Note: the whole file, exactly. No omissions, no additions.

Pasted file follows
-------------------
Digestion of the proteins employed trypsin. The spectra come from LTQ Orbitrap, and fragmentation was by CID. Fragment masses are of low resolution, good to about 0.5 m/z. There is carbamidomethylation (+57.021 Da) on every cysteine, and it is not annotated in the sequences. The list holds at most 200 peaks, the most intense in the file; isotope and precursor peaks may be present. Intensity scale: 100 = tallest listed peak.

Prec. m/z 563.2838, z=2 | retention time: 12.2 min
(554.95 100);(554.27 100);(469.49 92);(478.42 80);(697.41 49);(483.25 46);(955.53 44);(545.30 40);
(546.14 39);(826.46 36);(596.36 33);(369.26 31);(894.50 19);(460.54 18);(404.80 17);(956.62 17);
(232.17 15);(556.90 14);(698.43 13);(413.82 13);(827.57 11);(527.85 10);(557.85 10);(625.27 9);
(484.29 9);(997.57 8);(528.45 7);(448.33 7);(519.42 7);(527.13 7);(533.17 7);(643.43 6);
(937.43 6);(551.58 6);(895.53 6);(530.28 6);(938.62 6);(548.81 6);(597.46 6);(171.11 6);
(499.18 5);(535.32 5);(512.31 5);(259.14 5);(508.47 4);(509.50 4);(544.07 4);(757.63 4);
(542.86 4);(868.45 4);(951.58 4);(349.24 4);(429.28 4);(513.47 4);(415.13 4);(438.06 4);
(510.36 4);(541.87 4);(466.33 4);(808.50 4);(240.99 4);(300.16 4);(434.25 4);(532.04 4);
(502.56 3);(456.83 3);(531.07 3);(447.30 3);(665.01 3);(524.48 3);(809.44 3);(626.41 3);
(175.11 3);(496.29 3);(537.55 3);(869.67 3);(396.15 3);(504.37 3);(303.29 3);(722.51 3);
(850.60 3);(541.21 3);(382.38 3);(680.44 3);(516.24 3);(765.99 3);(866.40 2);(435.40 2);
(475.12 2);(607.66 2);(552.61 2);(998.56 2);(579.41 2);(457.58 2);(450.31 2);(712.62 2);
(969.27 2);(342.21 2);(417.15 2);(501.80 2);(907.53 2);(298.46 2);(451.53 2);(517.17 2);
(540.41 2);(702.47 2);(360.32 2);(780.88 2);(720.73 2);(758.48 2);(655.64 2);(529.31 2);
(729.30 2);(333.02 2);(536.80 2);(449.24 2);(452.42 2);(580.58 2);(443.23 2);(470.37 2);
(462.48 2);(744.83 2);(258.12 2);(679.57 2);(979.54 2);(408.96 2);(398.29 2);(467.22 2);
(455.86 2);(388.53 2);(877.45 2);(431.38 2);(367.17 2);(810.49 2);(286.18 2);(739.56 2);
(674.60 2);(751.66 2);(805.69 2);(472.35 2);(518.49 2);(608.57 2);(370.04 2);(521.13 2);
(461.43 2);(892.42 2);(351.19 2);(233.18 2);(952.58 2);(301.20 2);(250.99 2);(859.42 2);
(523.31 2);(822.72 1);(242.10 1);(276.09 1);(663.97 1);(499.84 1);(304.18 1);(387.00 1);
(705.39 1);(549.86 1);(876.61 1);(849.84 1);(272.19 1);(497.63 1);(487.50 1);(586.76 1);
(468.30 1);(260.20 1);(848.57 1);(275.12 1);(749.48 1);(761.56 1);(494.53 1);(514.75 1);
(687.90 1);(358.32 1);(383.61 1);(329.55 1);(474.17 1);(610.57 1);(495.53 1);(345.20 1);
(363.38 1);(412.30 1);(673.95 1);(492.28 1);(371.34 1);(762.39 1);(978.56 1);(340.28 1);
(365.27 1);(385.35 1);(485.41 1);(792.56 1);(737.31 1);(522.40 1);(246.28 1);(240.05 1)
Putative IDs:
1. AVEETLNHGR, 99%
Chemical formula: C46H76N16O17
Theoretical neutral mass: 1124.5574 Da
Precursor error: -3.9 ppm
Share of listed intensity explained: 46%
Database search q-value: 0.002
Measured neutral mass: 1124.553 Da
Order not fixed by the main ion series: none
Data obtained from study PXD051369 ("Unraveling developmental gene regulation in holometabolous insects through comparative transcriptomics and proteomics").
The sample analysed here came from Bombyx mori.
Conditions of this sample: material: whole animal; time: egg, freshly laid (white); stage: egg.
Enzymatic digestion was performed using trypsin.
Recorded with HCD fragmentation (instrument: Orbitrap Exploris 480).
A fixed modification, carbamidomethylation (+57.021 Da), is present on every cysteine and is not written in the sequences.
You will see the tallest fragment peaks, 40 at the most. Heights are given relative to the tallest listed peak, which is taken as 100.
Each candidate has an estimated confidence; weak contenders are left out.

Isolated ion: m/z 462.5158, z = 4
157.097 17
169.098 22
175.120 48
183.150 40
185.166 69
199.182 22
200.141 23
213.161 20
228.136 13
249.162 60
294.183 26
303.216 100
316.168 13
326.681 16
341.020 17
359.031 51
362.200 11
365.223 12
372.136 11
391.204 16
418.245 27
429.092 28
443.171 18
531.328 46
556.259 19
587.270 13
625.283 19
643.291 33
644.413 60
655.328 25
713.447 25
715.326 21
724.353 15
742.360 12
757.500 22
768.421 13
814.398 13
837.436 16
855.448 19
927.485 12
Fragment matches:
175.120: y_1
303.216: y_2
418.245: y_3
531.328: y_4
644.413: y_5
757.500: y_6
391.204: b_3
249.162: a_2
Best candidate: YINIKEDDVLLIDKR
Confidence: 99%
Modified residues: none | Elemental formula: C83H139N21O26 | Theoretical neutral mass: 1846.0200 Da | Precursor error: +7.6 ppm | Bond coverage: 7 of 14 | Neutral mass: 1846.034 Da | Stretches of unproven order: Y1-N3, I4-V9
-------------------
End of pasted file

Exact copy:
Digestion of the proteins employed trypsin. The spectra come from LTQ Orbitrap, and fragmentation was by CID. Fragment masses are of low resolution, good to about 0.5 m/z. There is carbamidomethylation (+57.021 Da) on every cysteine, and it is not annotated in the sequences. The list holds at most 200 peaks, the most intense in the file; isotope and precursor peaks may be present. Intensity scale: 100 = tallest listed peak.

Prec. m/z 563.2838, z=2 | retention time: 12.2 min
(554.95 100);(554.27 100);(469.49 92);(478.42 80);(697.41 49);(483.25 46);(955.53 44);(545.30 40);
(546.14 39);(826.46 36);(596.36 33);(369.26 31);(894.50 19);(460.54 18);(404.80 17);(956.62 17);
(232.17 15);(556.90 14);(698.43 13);(413.82 13);(827.57 11);(527.85 10);(557.85 10);(625.27 9);
(484.29 9);(997.57 8);(528.45 7);(448.33 7);(519.42 7);(527.13 7);(533.17 7);(643.43 6);
(937.43 6);(551.58 6);(895.53 6);(530.28 6);(938.62 6);(548.81 6);(597.46 6);(171.11 6);
(499.18 5);(535.32 5);(512.31 5);(259.14 5);(508.47 4);(509.50 4);(544.07 4);(757.63 4);
(542.86 4);(868.45 4);(951.58 4);(349.24 4);(429.28 4);(513.47 4);(415.13 4);(438.06 4);
(510.36 4);(541.87 4);(466.33 4);(808.50 4);(240.99 4);(300.16 4);(434.25 4);(532.04 4);
(502.56 3);(456.83 3);(531.07 3);(447.30 3);(665.01 3);(524.48 3);(809.44 3);(626.41 3);
(175.11 3);(496.29 3);(537.55 3);(869.67 3);(396.15 3);(504.37 3);(303.29 3);(722.51 3);
(850.60 3);(541.21 3);(382.38 3);(680.44 3);(516.24 3);(765.99 3);(866.40 2);(435.40 2);
(475.12 2);(607.66 2);(552.61 2);(998.56 2);(579.41 2);(457.58 2);(450.31 2);(712.62 2);
(969.27 2);(342.21 2);(417.15 2);(501.80 2);(907.53 2);(298.46 2);(451.53 2);(517.17 2);
(540.41 2);(702.47 2);(360.32 2);(780.88 2);(720.73 2);(758.48 2);(655.64 2);(529.31 2);
(729.30 2);(333.02 2);(536.80 2);(449.24 2);(452.42 2);(580.58 2);(443.23 2);(470.37 2);
(462.48 2);(744.83 2);(258.12 2);(679.57 2);(979.54 2);(408.96 2);(398.29 2);(467.22 2);
(455.86 2);(388.53 2);(877.45 2);(431.38 2);(367.17 2);(810.49 2);(286.18 2);(739.56 2);
(674.60 2);(751.66 2);(805.69 2);(472.35 2);(518.49 2);(608.57 2);(370.04 2);(521.13 2);
(461.43 2);(892.42 2);(351.19 2);(233.18 2);(952.58 2);(301.20 2);(250.99 2);(859.42 2);
(523.31 2);(822.72 1);(242.10 1);(276.09 1);(663.97 1);(499.84 1);(304.18 1);(387.00 1);
(705.39 1);(549.86 1);(876.61 1);(849.84 1);(272.19 1);(497.63 1);(487.50 1);(586.76 1);
(468.30 1);(260.20 1);(848.57 1);(275.12 1);(749.48 1);(761.56 1);(494.53 1);(514.75 1);
(687.90 1);(358.32 1);(383.61 1);(329.55 1);(474.17 1);(610.57 1);(495.53 1);(345.20 1);
(363.38 1);(412.30 1);(673.95 1);(492.28 1);(371.34 1);(762.39 1);(978.56 1);(340.28 1);
(365.27 1);(385.35 1);(485.41 1);(792.56 1);(737.31 1);(522.40 1);(246.28 1);(240.05 1)
Putative IDs:
1. AVEETLNHGR, 99%
Chemical formula: C46H76N16O17
Theoretical neutral mass: 1124.5574 Da
Precursor error: -3.9 ppm
Share of listed intensity explained: 46%
Database search q-value: 0.002
Measured neutral mass: 1124.553 Da
Order not fixed by the main ion series: none
Data obtained from study PXD051369 ("Unraveling developmental gene regulation in holometabolous insects through comparative transcriptomics and proteomics").
The sample analysed here came from Bombyx mori.
Conditions of this sample: material: whole animal; time: egg, freshly laid (white); stage: egg.
Enzymatic digestion was performed using trypsin.
Recorded with HCD fragmentation (instrument: Orbitrap Exploris 480).
A fixed modification, carbamidomethylation (+57.021 Da), is present on every cysteine and is not written in the sequences.
You will see the tallest fragment peaks, 40 at the most. Heights are given relative to the tallest listed peak, which is taken as 100.
Each candidate has an estimated confidence; weak contenders are left out.

Isolated ion: m/z 462.5158, z = 4
157.097 17
169.098 22
175.120 48
183.150 40
185.166 69
199.182 22
200.141 23
213.161 20
228.136 13
249.162 60
294.183 26
303.216 100
316.168 13
326.681 16
341.020 17
359.031 51
362.200 11
365.223 12
372.136 11
391.204 16
418.245 27
429.092 28
443.171 18
531.328 46
556.259 19
587.270 13
625.283 19
643.291 33
644.413 60
655.328 25
713.447 25
715.326 21
724.353 15
742.360 12
757.500 22
768.421 13
814.398 13
837.436 16
855.448 19
927.485 12
Fragment matches:
175.120: y_1
303.216: y_2
418.245: y_3
531.328: y_4
644.413: y_5
757.500: y_6
391.204: b_3
249.162: a_2
Best candidate: YINIKEDDVLLIDKR
Confidence: 99%
Modified residues: none | Elemental formula: C83H139N21O26 | Theoretical neutral mass: 1846.0200 Da | Precursor error: +7.6 ppm | Bond coverage: 7 of 14 | Neutral mass: 1846.034 Da | Stretches of unproven order: Y1-N3, I4-V9